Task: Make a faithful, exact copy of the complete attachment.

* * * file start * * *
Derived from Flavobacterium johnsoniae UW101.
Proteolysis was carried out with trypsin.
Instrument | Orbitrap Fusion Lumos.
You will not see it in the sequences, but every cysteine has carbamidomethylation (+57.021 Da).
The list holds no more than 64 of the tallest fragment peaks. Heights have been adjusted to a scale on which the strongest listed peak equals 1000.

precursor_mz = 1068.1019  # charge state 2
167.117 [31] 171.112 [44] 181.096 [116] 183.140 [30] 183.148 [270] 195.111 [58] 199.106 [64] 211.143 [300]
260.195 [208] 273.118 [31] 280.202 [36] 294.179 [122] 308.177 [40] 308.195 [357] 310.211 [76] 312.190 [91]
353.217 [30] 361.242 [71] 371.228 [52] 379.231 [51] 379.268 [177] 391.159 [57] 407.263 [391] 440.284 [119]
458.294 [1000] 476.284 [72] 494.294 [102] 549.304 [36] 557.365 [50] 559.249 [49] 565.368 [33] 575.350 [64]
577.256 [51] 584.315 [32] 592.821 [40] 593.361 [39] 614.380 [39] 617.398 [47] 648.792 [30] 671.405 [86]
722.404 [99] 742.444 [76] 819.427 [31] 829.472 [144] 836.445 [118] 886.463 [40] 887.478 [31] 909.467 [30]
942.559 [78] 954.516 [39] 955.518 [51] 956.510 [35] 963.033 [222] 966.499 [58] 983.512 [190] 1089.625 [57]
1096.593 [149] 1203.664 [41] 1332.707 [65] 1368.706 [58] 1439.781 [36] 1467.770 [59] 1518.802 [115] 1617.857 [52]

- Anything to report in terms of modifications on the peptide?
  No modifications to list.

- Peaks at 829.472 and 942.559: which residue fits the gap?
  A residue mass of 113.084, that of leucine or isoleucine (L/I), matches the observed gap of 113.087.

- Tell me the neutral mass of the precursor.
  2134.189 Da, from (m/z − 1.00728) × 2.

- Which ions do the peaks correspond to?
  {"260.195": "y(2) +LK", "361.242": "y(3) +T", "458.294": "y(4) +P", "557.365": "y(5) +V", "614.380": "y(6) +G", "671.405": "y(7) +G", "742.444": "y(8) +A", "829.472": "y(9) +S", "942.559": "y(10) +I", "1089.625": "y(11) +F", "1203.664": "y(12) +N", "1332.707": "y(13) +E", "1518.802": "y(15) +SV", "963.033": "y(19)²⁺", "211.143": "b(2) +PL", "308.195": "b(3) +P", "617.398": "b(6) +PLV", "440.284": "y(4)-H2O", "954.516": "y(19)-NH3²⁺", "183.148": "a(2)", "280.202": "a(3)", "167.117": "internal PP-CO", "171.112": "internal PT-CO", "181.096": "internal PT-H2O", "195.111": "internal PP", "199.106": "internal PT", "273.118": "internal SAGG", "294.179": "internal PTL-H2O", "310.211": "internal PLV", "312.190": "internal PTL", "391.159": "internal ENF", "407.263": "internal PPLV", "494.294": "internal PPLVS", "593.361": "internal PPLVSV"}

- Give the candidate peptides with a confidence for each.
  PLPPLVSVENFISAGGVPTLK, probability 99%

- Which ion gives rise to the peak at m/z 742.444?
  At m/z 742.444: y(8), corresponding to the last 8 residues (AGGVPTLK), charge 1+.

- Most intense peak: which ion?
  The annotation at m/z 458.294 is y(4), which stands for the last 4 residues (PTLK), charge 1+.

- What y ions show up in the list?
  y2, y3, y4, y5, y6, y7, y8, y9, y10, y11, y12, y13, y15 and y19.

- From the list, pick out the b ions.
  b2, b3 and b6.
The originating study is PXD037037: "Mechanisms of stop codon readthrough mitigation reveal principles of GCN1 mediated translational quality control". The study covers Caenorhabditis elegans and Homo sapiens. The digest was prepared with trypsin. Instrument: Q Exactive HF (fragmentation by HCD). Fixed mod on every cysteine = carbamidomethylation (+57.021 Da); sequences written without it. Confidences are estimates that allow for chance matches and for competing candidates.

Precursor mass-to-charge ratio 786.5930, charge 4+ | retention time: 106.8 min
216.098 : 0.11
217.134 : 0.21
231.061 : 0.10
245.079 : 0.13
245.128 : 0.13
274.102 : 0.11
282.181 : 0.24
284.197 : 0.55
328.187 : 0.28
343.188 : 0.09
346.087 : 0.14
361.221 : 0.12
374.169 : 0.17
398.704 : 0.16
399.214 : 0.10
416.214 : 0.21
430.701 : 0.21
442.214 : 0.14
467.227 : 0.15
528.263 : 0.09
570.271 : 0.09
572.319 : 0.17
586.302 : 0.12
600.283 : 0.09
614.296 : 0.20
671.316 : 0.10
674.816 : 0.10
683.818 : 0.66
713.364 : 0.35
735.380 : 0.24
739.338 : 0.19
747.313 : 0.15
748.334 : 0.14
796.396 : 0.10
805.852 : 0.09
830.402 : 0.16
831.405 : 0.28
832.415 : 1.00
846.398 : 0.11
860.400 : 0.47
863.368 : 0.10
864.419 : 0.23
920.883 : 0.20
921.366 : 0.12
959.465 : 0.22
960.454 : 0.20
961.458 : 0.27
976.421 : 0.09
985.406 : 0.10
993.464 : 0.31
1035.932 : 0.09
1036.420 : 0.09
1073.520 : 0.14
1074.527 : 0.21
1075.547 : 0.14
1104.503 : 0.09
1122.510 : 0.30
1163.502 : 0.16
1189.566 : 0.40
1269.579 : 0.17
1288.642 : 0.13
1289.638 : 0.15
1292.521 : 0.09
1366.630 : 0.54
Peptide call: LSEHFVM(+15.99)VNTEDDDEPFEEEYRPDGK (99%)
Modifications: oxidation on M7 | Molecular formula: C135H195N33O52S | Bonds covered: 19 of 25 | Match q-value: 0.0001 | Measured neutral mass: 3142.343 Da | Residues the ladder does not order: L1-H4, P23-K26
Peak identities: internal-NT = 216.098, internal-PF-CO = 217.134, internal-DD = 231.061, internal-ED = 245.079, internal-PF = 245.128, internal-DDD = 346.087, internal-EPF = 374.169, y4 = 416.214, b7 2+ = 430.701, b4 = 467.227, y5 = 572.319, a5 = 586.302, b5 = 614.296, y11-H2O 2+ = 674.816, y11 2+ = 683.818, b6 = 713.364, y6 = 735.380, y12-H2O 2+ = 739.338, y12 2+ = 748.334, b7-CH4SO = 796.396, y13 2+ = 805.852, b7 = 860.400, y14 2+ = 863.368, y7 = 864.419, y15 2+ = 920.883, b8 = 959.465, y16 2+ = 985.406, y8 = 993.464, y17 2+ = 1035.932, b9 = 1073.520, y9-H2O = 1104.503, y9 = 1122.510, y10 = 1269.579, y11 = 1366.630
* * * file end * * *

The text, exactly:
Derived from Flavobacterium johnsoniae UW101.
Proteolysis was carried out with trypsin.
Instrument | Orbitrap Fusion Lumos.
You will not see it in the sequences, but every cysteine has carbamidomethylation (+57.021 Da).
The list holds no more than 64 of the tallest fragment peaks. Heights have been adjusted to a scale on which the strongest listed peak equals 1000.

precursor_mz = 1068.1019  # charge state 2
167.117 [31] 171.112 [44] 181.096 [116] 183.140 [30] 183.148 [270] 195.111 [58] 199.106 [64] 211.143 [300]
260.195 [208] 273.118 [31] 280.202 [36] 294.179 [122] 308.177 [40] 308.195 [357] 310.211 [76] 312.190 [91]
353.217 [30] 361.242 [71] 371.228 [52] 379.231 [51] 379.268 [177] 391.159 [57] 407.263 [391] 440.284 [119]
458.294 [1000] 476.284 [72] 494.294 [102] 549.304 [36] 557.365 [50] 559.249 [49] 565.368 [33] 575.350 [64]
577.256 [51] 584.315 [32] 592.821 [40] 593.361 [39] 614.380 [39] 617.398 [47] 648.792 [30] 671.405 [86]
722.404 [99] 742.444 [76] 819.427 [31] 829.472 [144] 836.445 [118] 886.463 [40] 887.478 [31] 909.467 [30]
942.559 [78] 954.516 [39] 955.518 [51] 956.510 [35] 963.033 [222] 966.499 [58] 983.512 [190] 1089.625 [57]
1096.593 [149] 1203.664 [41] 1332.707 [65] 1368.706 [58] 1439.781 [36] 1467.770 [59] 1518.802 [115] 1617.857 [52]

- Anything to report in terms of modifications on the peptide?
  No modifications to list.

- Peaks at 829.472 and 942.559: which residue fits the gap?
  A residue mass of 113.084, that of leucine or isoleucine (L/I), matches the observed gap of 113.087.

- Tell me the neutral mass of the precursor.
  2134.189 Da, from (m/z − 1.00728) × 2.

- Which ions do the peaks correspond to?
  {"260.195": "y(2) +LK", "361.242": "y(3) +T", "458.294": "y(4) +P", "557.365": "y(5) +V", "614.380": "y(6) +G", "671.405": "y(7) +G", "742.444": "y(8) +A", "829.472": "y(9) +S", "942.559": "y(10) +I", "1089.625": "y(11) +F", "1203.664": "y(12) +N", "1332.707": "y(13) +E", "1518.802": "y(15) +SV", "963.033": "y(19)²⁺", "211.143": "b(2) +PL", "308.195": "b(3) +P", "617.398": "b(6) +PLV", "440.284": "y(4)-H2O", "954.516": "y(19)-NH3²⁺", "183.148": "a(2)", "280.202": "a(3)", "167.117": "internal PP-CO", "171.112": "internal PT-CO", "181.096": "internal PT-H2O", "195.111": "internal PP", "199.106": "internal PT", "273.118": "internal SAGG", "294.179": "internal PTL-H2O", "310.211": "internal PLV", "312.190": "internal PTL", "391.159": "internal ENF", "407.263": "internal PPLV", "494.294": "internal PPLVS", "593.361": "internal PPLVSV"}

- Give the candidate peptides with a confidence for each.
  PLPPLVSVENFISAGGVPTLK, probability 99%

- Which ion gives rise to the peak at m/z 742.444?
  At m/z 742.444: y(8), corresponding to the last 8 residues (AGGVPTLK), charge 1+.

- Most intense peak: which ion?
  The annotation at m/z 458.294 is y(4), which stands for the last 4 residues (PTLK), charge 1+.

- What y ions show up in the list?
  y2, y3, y4, y5, y6, y7, y8, y9, y10, y11, y12, y13, y15 and y19.

- From the list, pick out the b ions.
  b2, b3 and b6.
The originating study is PXD037037: "Mechanisms of stop codon readthrough mitigation reveal principles of GCN1 mediated translational quality control". The study covers Caenorhabditis elegans and Homo sapiens. The digest was prepared with trypsin. Instrument: Q Exactive HF (fragmentation by HCD). Fixed mod on every cysteine = carbamidomethylation (+57.021 Da); sequences written without it. Confidences are estimates that allow for chance matches and for competing candidates.

Precursor mass-to-charge ratio 786.5930, charge 4+ | retention time: 106.8 min
216.098 : 0.11
217.134 : 0.21
231.061 : 0.10
245.079 : 0.13
245.128 : 0.13
274.102 : 0.11
282.181 : 0.24
284.197 : 0.55
328.187 : 0.28
343.188 : 0.09
346.087 : 0.14
361.221 : 0.12
374.169 : 0.17
398.704 : 0.16
399.214 : 0.10
416.214 : 0.21
430.701 : 0.21
442.214 : 0.14
467.227 : 0.15
528.263 : 0.09
570.271 : 0.09
572.319 : 0.17
586.302 : 0.12
600.283 : 0.09
614.296 : 0.20
671.316 : 0.10
674.816 : 0.10
683.818 : 0.66
713.364 : 0.35
735.380 : 0.24
739.338 : 0.19
747.313 : 0.15
748.334 : 0.14
796.396 : 0.10
805.852 : 0.09
830.402 : 0.16
831.405 : 0.28
832.415 : 1.00
846.398 : 0.11
860.400 : 0.47
863.368 : 0.10
864.419 : 0.23
920.883 : 0.20
921.366 : 0.12
959.465 : 0.22
960.454 : 0.20
961.458 : 0.27
976.421 : 0.09
985.406 : 0.10
993.464 : 0.31
1035.932 : 0.09
1036.420 : 0.09
1073.520 : 0.14
1074.527 : 0.21
1075.547 : 0.14
1104.503 : 0.09
1122.510 : 0.30
1163.502 : 0.16
1189.566 : 0.40
1269.579 : 0.17
1288.642 : 0.13
1289.638 : 0.15
1292.521 : 0.09
1366.630 : 0.54
Peptide call: LSEHFVM(+15.99)VNTEDDDEPFEEEYRPDGK (99%)
Modifications: oxidation on M7 | Molecular formula: C135H195N33O52S | Bonds covered: 19 of 25 | Match q-value: 0.0001 | Measured neutral mass: 3142.343 Da | Residues the ladder does not order: L1-H4, P23-K26
Peak identities: internal-NT = 216.098, internal-PF-CO = 217.134, internal-DD = 231.061, internal-ED = 245.079, internal-PF = 245.128, internal-DDD = 346.087, internal-EPF = 374.169, y4 = 416.214, b7 2+ = 430.701, b4 = 467.227, y5 = 572.319, a5 = 586.302, b5 = 614.296, y11-H2O 2+ = 674.816, y11 2+ = 683.818, b6 = 713.364, y6 = 735.380, y12-H2O 2+ = 739.338, y12 2+ = 748.334, b7-CH4SO = 796.396, y13 2+ = 805.852, b7 = 860.400, y14 2+ = 863.368, y7 = 864.419, y15 2+ = 920.883, b8 = 959.465, y16 2+ = 985.406, y8 = 993.464, y17 2+ = 1035.932, b9 = 1073.520, y9-H2O = 1104.503, y9 = 1122.510, y10 = 1269.579, y11 = 1366.630